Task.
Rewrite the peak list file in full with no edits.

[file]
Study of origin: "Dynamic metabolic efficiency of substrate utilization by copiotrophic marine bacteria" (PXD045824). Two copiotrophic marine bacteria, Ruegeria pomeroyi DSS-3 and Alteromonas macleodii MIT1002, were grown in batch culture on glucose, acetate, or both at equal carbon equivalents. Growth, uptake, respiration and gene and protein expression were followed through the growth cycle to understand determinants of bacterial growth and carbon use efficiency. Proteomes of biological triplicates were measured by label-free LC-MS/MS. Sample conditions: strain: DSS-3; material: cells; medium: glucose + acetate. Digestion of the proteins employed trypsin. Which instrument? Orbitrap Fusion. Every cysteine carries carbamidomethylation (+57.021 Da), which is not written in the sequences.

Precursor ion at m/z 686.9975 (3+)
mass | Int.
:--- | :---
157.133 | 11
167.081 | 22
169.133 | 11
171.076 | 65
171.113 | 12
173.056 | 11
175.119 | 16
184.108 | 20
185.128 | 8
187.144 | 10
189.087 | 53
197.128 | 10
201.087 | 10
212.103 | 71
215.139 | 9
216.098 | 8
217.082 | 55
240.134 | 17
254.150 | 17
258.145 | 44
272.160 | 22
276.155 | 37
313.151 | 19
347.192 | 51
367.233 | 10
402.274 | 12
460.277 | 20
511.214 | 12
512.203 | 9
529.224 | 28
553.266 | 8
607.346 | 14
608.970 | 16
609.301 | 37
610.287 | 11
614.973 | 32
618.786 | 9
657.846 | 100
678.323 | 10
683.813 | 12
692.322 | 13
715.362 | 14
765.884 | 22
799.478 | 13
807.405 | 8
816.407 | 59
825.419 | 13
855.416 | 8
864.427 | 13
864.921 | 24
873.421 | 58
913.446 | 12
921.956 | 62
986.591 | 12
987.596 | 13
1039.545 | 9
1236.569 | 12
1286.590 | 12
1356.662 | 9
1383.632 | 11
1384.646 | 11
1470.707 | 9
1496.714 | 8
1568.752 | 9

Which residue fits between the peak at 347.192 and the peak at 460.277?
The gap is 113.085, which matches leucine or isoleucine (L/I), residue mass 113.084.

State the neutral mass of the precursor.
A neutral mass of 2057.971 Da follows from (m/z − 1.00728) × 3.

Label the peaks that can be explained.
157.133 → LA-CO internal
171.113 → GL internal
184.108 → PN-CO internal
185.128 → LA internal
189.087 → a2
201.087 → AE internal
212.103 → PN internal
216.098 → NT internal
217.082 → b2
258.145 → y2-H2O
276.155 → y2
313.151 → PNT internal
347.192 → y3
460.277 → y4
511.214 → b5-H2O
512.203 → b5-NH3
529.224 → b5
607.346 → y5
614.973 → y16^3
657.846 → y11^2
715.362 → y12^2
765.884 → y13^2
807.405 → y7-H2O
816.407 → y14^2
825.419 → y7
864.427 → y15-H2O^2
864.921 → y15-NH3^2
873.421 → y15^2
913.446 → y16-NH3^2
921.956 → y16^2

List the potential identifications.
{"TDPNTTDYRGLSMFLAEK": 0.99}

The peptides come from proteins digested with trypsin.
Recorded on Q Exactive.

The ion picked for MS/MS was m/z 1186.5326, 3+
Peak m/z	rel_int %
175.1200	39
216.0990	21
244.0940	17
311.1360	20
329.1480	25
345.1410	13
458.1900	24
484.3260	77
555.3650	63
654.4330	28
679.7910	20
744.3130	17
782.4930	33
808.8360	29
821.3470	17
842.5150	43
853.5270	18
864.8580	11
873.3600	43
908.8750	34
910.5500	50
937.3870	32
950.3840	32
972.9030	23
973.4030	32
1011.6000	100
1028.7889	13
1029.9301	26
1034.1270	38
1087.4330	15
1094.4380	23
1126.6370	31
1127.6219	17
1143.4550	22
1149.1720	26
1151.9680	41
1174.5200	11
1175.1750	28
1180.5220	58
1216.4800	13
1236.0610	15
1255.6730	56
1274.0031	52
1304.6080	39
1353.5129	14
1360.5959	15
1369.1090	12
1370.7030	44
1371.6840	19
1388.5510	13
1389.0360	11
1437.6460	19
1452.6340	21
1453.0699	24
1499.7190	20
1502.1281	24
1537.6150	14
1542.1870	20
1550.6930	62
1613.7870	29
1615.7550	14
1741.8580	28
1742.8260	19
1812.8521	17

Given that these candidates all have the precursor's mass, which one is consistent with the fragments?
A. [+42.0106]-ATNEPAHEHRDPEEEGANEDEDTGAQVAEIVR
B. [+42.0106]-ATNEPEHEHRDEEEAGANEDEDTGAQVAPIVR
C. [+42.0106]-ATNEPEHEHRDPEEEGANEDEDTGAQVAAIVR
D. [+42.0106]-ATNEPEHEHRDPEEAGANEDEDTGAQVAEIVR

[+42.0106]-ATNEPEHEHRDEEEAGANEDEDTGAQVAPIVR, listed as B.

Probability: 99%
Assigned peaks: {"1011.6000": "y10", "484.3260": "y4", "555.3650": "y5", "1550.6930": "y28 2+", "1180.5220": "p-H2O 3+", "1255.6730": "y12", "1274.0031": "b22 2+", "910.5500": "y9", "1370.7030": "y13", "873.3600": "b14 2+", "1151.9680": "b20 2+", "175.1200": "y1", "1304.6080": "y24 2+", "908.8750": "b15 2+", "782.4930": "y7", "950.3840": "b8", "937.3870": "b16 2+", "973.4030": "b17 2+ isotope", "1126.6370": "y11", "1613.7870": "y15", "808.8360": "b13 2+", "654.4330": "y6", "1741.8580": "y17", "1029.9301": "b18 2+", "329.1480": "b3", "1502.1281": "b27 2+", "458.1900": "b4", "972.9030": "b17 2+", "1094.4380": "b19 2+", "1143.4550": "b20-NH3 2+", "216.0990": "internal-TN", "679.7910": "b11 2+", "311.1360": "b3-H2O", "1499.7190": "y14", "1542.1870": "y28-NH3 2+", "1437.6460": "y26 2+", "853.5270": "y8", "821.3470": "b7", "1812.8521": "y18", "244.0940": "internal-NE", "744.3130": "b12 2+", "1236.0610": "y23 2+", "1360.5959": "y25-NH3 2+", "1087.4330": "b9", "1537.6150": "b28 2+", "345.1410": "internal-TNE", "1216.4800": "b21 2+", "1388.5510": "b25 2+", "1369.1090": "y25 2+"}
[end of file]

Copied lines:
Study of origin: "Dynamic metabolic efficiency of substrate utilization by copiotrophic marine bacteria" (PXD045824). Two copiotrophic marine bacteria, Ruegeria pomeroyi DSS-3 and Alteromonas macleodii MIT1002, were grown in batch culture on glucose, acetate, or both at equal carbon equivalents. Growth, uptake, respiration and gene and protein expression were followed through the growth cycle to understand determinants of bacterial growth and carbon use efficiency. Proteomes of biological triplicates were measured by label-free LC-MS/MS. Sample conditions: strain: DSS-3; material: cells; medium: glucose + acetate. Digestion of the proteins employed trypsin. Which instrument? Orbitrap Fusion. Every cysteine carries carbamidomethylation (+57.021 Da), which is not written in the sequences.

Precursor ion at m/z 686.9975 (3+)
mass | Int.
:--- | :---
157.133 | 11
167.081 | 22
169.133 | 11
171.076 | 65
171.113 | 12
173.056 | 11
175.119 | 16
184.108 | 20
185.128 | 8
187.144 | 10
189.087 | 53
197.128 | 10
201.087 | 10
212.103 | 71
215.139 | 9
216.098 | 8
217.082 | 55
240.134 | 17
254.150 | 17
258.145 | 44
272.160 | 22
276.155 | 37
313.151 | 19
347.192 | 51
367.233 | 10
402.274 | 12
460.277 | 20
511.214 | 12
512.203 | 9
529.224 | 28
553.266 | 8
607.346 | 14
608.970 | 16
609.301 | 37
610.287 | 11
614.973 | 32
618.786 | 9
657.846 | 100
678.323 | 10
683.813 | 12
692.322 | 13
715.362 | 14
765.884 | 22
799.478 | 13
807.405 | 8
816.407 | 59
825.419 | 13
855.416 | 8
864.427 | 13
864.921 | 24
873.421 | 58
913.446 | 12
921.956 | 62
986.591 | 12
987.596 | 13
1039.545 | 9
1236.569 | 12
1286.590 | 12
1356.662 | 9
1383.632 | 11
1384.646 | 11
1470.707 | 9
1496.714 | 8
1568.752 | 9

Which residue fits between the peak at 347.192 and the peak at 460.277?
The gap is 113.085, which matches leucine or isoleucine (L/I), residue mass 113.084.

State the neutral mass of the precursor.
A neutral mass of 2057.971 Da follows from (m/z − 1.00728) × 3.

Label the peaks that can be explained.
157.133 → LA-CO internal
171.113 → GL internal
184.108 → PN-CO internal
185.128 → LA internal
189.087 → a2
201.087 → AE internal
212.103 → PN internal
216.098 → NT internal
217.082 → b2
258.145 → y2-H2O
276.155 → y2
313.151 → PNT internal
347.192 → y3
460.277 → y4
511.214 → b5-H2O
512.203 → b5-NH3
529.224 → b5
607.346 → y5
614.973 → y16^3
657.846 → y11^2
715.362 → y12^2
765.884 → y13^2
807.405 → y7-H2O
816.407 → y14^2
825.419 → y7
864.427 → y15-H2O^2
864.921 → y15-NH3^2
873.421 → y15^2
913.446 → y16-NH3^2
921.956 → y16^2

List the potential identifications.
{"TDPNTTDYRGLSMFLAEK": 0.99}

The peptides come from proteins digested with trypsin.
Recorded on Q Exactive.

The ion picked for MS/MS was m/z 1186.5326, 3+
Peak m/z	rel_int %
175.1200	39
216.0990	21
244.0940	17
311.1360	20
329.1480	25
345.1410	13
458.1900	24
484.3260	77
555.3650	63
654.4330	28
679.7910	20
744.3130	17
782.4930	33
808.8360	29
821.3470	17
842.5150	43
853.5270	18
864.8580	11
873.3600	43
908.8750	34
910.5500	50
937.3870	32
950.3840	32
972.9030	23
973.4030	32
1011.6000	100
1028.7889	13
1029.9301	26
1034.1270	38
1087.4330	15
1094.4380	23
1126.6370	31
1127.6219	17
1143.4550	22
1149.1720	26
1151.9680	41
1174.5200	11
1175.1750	28
1180.5220	58
1216.4800	13
1236.0610	15
1255.6730	56
1274.0031	52
1304.6080	39
1353.5129	14
1360.5959	15
1369.1090	12
1370.7030	44
1371.6840	19
1388.5510	13
1389.0360	11
1437.6460	19
1452.6340	21
1453.0699	24
1499.7190	20
1502.1281	24
1537.6150	14
1542.1870	20
1550.6930	62
1613.7870	29
1615.7550	14
1741.8580	28
1742.8260	19
1812.8521	17

Given that these candidates all have the precursor's mass, which one is consistent with the fragments?
A. [+42.0106]-ATNEPAHEHRDPEEEGANEDEDTGAQVAEIVR
B. [+42.0106]-ATNEPEHEHRDEEEAGANEDEDTGAQVAPIVR
C. [+42.0106]-ATNEPEHEHRDPEEEGANEDEDTGAQVAAIVR
D. [+42.0106]-ATNEPEHEHRDPEEAGANEDEDTGAQVAEIVR

[+42.0106]-ATNEPEHEHRDEEEAGANEDEDTGAQVAPIVR, listed as B.

Probability: 99%
Assigned peaks: {"1011.6000": "y10", "484.3260": "y4", "555.3650": "y5", "1550.6930": "y28 2+", "1180.5220": "p-H2O 3+", "1255.6730": "y12", "1274.0031": "b22 2+", "910.5500": "y9", "1370.7030": "y13", "873.3600": "b14 2+", "1151.9680": "b20 2+", "175.1200": "y1", "1304.6080": "y24 2+", "908.8750": "b15 2+", "782.4930": "y7", "950.3840": "b8", "937.3870": "b16 2+", "973.4030": "b17 2+ isotope", "1126.6370": "y11", "1613.7870": "y15", "808.8360": "b13 2+", "654.4330": "y6", "1741.8580": "y17", "1029.9301": "b18 2+", "329.1480": "b3", "1502.1281": "b27 2+", "458.1900": "b4", "972.9030": "b17 2+", "1094.4380": "b19 2+", "1143.4550": "b20-NH3 2+", "216.0990": "internal-TN", "679.7910": "b11 2+", "311.1360": "b3-H2O", "1499.7190": "y14", "1542.1870": "y28-NH3 2+", "1437.6460": "y26 2+", "853.5270": "y8", "821.3470": "b7", "1812.8521": "y18", "244.0940": "internal-NE", "744.3130": "b12 2+", "1236.0610": "y23 2+", "1360.5959": "y25-NH3 2+", "1087.4330": "b9", "1537.6150": "b28 2+", "345.1410": "internal-TNE", "1216.4800": "b21 2+", "1388.5510": "b25 2+", "1369.1090": "y25 2+"}